Deep in sewers.
Flesh on skewers, over flames.
Snatch, run! Scurry, scurry!
Hot fat melts, sweet guilt on tongue.
One of us. One of us.
The Pandyssian Bull Rat was always one of the core elements of Dishonored's mythology; every animal in that universe is twisted and uncanny, and the rats were cast as carriers of both disease and secrets. In Death of the Outsider, from the very beginning, you can hear the whispered secrets of rats. I found myself chasing after every group of rats in the game to listen to what they had to say. It feels like what I'm playing the game for.
Compared to the Heart from Dishonored and Dishonored 2, the Rat Charm in Death of the Outsider is harder to use. The rats will only talk to you if you're near enough to touch them; if you want to speak to vermin, you have to get down in the gutter. And there's a particular vulnerability, in Dishonored, that comes with being at ground level; the previous games trained me to try and always perch up above the streets. Being harder to get, the rat whispers feel so much more rewarding. The game snares you with the promise of mission clues, to get you listening to the rats at first. But for the most part, the rats supply flavor and story, not actionable intel.
And what makes those tidbits of story so special is their viewpoint. Animals in games are so often enemies to murder or compliant pets; the rats in Dishonored, being both threat and tool, were already more complex than that.
Dishonored saw them scurrying through the walls, torn open on dissection tables, skewered over open fires, and of course eating bodies whole in large swarms. Rats acted as a constant reminder of the presence of the Outsider, a link to the overarching plot of the rat plague, and as an emblematic element of the series' immersive sim ecologies. Suddenly, we see all those familiar notes from the point of view of the rats; now that they speak, there's an odd affection for them. Once you take their point of view, they're weirdly endearing creatures, even as everything they say is laced with horror.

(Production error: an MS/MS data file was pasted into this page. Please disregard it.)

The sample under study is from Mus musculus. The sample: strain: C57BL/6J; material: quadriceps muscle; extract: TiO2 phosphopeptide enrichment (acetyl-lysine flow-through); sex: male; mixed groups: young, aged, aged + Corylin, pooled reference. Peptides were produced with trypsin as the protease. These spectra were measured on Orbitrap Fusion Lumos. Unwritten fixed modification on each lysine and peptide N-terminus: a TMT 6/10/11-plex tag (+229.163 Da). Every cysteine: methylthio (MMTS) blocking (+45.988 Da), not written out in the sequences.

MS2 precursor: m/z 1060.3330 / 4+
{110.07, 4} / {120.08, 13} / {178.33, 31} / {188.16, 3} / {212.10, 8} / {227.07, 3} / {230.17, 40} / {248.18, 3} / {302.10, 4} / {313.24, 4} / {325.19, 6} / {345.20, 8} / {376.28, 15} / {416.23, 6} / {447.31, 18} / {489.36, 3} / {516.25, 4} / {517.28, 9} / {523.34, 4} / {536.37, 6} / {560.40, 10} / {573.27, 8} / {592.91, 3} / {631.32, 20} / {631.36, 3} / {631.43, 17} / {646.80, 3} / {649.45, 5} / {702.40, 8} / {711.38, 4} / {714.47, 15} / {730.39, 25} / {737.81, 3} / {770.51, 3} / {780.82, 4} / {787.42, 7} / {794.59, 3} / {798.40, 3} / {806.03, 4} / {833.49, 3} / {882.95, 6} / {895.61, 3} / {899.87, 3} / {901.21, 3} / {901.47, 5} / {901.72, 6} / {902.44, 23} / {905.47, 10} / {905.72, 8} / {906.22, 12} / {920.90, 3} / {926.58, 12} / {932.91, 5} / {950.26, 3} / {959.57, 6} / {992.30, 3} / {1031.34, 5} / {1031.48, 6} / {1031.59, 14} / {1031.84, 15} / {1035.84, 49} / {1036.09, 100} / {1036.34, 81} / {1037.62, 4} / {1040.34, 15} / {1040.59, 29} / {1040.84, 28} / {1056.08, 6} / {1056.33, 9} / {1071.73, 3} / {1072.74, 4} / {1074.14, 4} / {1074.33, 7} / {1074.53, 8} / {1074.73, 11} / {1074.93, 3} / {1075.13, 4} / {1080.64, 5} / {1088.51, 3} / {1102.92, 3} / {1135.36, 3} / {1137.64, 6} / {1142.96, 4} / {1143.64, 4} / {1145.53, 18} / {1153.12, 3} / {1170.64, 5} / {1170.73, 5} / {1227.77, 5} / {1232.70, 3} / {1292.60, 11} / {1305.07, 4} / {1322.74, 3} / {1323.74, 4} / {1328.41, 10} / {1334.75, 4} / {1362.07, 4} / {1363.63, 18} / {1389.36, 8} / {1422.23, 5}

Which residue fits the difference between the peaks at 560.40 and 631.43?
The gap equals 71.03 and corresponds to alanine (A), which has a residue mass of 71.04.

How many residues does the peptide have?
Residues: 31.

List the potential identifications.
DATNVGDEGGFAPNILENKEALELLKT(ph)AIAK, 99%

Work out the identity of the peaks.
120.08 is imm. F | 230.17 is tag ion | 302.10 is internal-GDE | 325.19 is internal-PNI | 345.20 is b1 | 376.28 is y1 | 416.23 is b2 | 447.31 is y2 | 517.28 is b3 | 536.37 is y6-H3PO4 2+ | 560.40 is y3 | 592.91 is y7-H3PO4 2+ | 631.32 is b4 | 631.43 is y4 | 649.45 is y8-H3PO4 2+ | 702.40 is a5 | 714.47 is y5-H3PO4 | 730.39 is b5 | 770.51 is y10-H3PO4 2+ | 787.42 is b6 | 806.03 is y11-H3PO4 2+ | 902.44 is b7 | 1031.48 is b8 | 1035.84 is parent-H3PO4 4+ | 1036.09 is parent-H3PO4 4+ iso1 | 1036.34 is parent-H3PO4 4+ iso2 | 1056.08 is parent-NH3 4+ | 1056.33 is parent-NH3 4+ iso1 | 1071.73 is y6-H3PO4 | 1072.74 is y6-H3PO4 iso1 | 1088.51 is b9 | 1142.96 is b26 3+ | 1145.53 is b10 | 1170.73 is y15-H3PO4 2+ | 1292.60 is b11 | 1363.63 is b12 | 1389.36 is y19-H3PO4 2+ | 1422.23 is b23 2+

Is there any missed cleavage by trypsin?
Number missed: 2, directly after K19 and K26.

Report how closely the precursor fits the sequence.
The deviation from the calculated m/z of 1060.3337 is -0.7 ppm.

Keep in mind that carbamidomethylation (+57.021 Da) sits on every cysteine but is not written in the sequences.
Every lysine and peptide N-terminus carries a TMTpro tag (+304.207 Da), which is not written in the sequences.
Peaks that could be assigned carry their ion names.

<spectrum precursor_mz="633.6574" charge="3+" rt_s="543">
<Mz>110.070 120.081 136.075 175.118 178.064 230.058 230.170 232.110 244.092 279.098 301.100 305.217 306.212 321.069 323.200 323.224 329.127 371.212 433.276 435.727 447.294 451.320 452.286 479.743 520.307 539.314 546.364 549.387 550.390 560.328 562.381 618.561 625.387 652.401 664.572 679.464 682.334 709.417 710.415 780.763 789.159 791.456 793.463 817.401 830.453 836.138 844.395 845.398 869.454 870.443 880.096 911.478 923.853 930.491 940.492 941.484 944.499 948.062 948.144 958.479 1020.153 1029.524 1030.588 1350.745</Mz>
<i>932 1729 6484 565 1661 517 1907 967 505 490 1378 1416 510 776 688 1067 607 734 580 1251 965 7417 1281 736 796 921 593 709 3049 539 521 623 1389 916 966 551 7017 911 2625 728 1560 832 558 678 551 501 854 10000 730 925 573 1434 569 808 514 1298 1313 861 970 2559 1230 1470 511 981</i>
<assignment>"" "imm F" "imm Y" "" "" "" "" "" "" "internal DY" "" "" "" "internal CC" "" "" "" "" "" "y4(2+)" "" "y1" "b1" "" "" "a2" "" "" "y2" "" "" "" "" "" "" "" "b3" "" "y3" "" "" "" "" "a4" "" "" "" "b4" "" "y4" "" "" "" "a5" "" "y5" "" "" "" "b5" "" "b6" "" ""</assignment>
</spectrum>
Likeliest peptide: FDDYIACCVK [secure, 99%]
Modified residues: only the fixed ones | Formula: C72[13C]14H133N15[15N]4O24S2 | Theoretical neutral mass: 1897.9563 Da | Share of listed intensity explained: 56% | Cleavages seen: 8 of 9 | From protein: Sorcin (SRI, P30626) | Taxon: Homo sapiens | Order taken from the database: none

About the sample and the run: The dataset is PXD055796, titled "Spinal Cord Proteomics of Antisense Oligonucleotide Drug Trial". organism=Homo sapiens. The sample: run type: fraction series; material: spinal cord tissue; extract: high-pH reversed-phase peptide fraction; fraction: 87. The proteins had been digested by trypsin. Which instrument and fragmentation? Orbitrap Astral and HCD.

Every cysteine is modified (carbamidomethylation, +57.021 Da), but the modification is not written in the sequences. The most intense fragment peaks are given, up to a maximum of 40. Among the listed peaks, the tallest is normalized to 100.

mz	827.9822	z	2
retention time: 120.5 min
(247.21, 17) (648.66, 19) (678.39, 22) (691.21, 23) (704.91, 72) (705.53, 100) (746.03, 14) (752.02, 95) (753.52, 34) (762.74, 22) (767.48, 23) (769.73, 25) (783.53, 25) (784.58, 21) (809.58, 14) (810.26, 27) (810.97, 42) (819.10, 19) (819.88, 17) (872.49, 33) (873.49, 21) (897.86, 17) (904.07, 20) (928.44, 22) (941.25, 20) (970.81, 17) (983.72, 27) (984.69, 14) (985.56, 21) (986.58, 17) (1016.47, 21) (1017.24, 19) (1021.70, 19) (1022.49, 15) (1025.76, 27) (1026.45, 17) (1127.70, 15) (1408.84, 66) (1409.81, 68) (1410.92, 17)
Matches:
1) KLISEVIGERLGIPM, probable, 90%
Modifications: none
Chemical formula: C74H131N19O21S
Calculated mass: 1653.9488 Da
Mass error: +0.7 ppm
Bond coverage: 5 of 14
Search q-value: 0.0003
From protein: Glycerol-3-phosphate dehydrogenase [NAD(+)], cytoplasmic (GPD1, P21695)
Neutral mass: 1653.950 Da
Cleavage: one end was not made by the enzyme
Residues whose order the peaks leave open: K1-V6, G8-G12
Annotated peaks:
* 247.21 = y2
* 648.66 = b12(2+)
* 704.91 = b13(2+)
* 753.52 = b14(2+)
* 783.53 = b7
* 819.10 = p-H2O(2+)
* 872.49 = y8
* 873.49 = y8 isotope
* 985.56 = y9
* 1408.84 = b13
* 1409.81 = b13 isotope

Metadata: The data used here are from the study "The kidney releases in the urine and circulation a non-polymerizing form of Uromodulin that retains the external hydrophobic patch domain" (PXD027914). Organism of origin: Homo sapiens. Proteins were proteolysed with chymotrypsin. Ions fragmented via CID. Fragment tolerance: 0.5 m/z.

That horror is perfectly fitting to the aesthetics of Dishonored; it suits this world of witchcraft and its obsession with living flesh. One rat whisper brings up rats eating paper and ink; maybe all the ink in this universe drained from squids, much like all the fuel comes from vivisected whales? Much like the whales, the rats always seemed to know something you didn't, perhaps something you couldn't comprehend. And yet it's impossible not to empathize with the rats; most of what they whisper to you is grounded, realistic in a way that engenders sympathy. Of course they devour their own starving young, of course they tangle their tails together and die trapped to one another, of course the bodies wash up ashore.
Their little whispered poems turn on the fact that what is mundane to vermin is horror to us. And that horror is grounded on the series' own themes, on this idea that the vermin are not that far removed from us. You can parallel the rat whispers to the many generic NPC lines about food, about fundamental needs going unfulfilled in the chaos that's spreading through the streets. The rats are horrifying because they gnaw at what we think makes us civilized, reasonable. But they are lovable for the exact same reason; we recognize in them our own most basic hungers and fears, but they don't regard serving those needs as a failure.